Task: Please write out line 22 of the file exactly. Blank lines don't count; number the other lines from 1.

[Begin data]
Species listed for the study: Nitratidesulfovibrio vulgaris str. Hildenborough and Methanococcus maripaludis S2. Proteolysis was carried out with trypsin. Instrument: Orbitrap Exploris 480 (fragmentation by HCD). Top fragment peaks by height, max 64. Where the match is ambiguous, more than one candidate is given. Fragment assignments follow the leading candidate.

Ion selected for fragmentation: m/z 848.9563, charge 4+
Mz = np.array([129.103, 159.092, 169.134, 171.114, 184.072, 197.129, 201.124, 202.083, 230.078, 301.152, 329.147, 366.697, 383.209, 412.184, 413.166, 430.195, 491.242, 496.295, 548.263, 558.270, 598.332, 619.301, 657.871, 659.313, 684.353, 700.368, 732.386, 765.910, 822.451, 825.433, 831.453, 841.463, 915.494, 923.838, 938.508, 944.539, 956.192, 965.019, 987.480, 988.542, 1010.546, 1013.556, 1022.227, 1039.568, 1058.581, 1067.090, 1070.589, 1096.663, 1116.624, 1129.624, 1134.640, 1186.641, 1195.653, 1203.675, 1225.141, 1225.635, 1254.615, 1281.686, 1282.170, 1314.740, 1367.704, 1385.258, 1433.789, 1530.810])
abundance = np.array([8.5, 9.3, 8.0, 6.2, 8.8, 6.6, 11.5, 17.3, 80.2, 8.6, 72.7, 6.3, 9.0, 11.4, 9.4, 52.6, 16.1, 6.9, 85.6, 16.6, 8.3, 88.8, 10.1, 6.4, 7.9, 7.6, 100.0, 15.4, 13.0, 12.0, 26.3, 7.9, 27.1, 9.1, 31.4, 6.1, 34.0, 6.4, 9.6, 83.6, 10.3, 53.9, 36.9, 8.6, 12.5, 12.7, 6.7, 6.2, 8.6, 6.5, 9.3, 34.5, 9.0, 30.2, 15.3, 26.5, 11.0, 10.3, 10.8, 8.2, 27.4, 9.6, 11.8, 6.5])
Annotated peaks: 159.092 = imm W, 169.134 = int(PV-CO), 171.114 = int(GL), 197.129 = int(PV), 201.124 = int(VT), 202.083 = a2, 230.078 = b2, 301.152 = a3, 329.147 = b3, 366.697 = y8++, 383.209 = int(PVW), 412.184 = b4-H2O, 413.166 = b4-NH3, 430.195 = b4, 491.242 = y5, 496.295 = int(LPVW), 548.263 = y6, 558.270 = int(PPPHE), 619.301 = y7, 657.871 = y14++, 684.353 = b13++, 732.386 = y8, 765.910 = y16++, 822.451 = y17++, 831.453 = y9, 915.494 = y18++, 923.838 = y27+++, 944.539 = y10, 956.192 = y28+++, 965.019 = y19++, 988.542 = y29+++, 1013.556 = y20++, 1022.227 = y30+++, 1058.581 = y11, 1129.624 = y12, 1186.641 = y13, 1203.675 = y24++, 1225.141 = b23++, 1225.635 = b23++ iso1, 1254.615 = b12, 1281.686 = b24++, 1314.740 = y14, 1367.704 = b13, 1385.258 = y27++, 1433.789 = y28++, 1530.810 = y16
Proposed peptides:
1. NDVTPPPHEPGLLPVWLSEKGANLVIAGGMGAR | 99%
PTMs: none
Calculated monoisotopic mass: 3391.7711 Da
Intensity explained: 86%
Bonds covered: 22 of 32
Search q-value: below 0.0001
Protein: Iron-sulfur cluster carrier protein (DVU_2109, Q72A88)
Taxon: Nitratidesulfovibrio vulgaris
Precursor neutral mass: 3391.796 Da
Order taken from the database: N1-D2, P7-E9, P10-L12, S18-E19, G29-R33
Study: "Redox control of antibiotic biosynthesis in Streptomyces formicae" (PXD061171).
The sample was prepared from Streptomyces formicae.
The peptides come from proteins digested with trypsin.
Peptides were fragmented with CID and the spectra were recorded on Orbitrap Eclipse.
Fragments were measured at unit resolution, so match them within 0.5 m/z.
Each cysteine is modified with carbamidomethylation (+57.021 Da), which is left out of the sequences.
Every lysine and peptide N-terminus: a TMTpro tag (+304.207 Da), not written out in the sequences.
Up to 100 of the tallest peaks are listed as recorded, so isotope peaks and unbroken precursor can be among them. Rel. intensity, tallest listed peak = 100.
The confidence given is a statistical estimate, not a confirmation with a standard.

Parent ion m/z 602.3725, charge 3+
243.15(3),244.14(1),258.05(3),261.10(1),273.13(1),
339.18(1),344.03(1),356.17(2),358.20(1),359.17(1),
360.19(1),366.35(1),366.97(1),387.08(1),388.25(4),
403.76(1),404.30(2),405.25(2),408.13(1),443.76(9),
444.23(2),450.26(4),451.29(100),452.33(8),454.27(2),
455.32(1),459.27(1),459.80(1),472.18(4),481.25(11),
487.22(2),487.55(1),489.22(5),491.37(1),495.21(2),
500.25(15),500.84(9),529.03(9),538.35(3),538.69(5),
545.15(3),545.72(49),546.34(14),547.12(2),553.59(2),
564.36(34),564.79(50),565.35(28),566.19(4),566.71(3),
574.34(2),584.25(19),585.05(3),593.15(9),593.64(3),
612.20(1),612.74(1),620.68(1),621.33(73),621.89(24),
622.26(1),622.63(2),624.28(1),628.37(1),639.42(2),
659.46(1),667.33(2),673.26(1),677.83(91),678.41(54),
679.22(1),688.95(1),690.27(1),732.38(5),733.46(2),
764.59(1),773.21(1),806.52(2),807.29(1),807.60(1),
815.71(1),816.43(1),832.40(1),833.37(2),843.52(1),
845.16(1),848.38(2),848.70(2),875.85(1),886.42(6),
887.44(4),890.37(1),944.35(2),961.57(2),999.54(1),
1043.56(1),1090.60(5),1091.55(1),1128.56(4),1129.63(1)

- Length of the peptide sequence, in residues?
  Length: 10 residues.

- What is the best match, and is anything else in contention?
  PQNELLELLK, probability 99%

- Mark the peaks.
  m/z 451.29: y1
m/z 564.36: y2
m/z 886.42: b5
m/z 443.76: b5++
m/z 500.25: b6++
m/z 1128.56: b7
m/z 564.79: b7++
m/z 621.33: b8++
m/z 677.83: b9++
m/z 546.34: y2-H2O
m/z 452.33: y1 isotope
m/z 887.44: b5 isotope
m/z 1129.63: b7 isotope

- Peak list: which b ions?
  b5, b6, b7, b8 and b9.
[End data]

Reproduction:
Each cysteine is modified with carbamidomethylation (+57.021 Da), which is left out of the sequences.